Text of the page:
A career move to law often means the end of the dream for aspiring writers, a time to trade in drafts for briefs. For Elizabeth Silver, however, the legal world was just the beginning of her life as a novelist.
After getting an MA in creative writing in England, Silver decided to follow it up with a law degree. Her first novel, The Execution of Noa P. Singleton, was born from her legal studies in capitol punishment cases and her subsequent job as a judicial clerk in Austin.
The book explores the complex moral and legal ambiguities of the law’s most life-and-death aspect, but more than that, it traces the human dramas at the heart of a death sentence.
The title character is a 35-year-old woman convicted of murder in Pennsylvania. She’s in prison, just six months from her execution date, when she’s approached by Marlene Dixon, the mother of her victim, who happens to be a high-powered attorney with newfound moral objections to the death penalty. Dixon, along with another lawyer, set about seeking clemency for Singleton.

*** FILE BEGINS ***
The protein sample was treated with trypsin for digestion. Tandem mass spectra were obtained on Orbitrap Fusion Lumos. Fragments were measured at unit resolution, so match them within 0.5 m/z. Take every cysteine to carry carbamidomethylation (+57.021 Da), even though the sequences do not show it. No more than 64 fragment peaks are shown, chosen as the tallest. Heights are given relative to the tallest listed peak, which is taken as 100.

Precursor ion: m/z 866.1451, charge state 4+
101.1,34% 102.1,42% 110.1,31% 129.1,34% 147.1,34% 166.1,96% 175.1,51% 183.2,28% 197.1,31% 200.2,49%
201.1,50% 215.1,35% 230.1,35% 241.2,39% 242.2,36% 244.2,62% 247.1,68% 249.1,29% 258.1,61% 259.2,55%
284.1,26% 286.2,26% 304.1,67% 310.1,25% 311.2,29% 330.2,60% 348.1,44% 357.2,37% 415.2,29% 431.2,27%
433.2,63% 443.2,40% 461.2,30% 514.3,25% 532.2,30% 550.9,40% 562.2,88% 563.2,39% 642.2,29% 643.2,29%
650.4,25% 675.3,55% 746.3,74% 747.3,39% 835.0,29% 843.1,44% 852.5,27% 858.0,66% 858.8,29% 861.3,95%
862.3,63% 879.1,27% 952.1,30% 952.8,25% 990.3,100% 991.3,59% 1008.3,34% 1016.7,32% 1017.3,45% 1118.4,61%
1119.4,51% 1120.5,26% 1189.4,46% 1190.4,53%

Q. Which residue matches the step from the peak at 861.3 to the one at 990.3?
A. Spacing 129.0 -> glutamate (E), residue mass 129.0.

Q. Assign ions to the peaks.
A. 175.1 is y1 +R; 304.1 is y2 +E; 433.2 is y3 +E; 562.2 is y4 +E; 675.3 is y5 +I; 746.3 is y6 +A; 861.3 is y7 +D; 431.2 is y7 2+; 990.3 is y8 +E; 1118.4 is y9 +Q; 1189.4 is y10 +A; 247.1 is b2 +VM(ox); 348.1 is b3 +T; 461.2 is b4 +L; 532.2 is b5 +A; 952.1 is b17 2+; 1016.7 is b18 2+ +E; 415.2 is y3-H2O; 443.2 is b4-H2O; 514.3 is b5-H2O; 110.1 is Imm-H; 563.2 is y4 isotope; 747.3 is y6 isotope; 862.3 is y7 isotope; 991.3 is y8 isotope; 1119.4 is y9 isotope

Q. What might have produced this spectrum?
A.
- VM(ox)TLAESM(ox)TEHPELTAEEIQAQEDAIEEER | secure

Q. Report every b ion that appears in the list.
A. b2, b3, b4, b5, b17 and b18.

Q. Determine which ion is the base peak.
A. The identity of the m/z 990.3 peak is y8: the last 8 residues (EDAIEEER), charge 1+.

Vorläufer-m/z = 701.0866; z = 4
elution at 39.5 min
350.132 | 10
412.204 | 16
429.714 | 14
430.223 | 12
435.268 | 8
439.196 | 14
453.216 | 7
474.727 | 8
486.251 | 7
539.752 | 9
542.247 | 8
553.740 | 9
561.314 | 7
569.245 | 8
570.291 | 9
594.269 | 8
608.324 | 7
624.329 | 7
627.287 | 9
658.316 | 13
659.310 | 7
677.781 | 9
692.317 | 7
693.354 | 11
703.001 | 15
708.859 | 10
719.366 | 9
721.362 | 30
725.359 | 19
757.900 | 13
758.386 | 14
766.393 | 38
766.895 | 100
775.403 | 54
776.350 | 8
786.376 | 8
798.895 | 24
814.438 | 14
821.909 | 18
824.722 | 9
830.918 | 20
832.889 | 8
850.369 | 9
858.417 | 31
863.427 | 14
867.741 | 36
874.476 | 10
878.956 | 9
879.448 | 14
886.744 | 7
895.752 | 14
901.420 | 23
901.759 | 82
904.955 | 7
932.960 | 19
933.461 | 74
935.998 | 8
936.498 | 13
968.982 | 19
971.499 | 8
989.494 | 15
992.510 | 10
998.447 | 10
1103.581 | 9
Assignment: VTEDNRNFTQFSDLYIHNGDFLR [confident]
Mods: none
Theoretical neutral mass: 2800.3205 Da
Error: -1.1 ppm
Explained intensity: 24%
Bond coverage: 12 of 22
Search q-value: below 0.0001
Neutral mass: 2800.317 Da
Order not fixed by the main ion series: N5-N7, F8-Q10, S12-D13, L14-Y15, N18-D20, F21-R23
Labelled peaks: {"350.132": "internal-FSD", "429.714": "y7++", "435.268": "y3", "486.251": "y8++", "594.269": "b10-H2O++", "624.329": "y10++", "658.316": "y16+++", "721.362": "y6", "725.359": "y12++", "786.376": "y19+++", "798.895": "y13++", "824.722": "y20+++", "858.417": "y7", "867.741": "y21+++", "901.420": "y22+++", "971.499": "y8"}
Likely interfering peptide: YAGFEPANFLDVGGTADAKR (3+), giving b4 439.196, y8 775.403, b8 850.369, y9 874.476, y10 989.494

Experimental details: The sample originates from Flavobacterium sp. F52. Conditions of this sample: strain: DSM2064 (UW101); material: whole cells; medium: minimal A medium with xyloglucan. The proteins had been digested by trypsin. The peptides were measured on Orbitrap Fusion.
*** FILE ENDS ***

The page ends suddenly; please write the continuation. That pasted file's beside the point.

As the book progresses, we learn more about the two women, the nature of Singleton’s crime, and the strange, intimate connection they share. Silver’s novel unfolds like a mystery, but packs a political and emotional resonance that goes well beyond the average whodunit. The Dallas Morning News applauds Silver for the novel’s nuance and spare, elegant style. You can read an excerpt of the book here, and check out Silver’s blog post about writing it here.
Silver, who grew up in Dallas and credits her legal experiences in Austin for the book’s genesis, will be speaking at BookPeople on Thursday at 7 PM.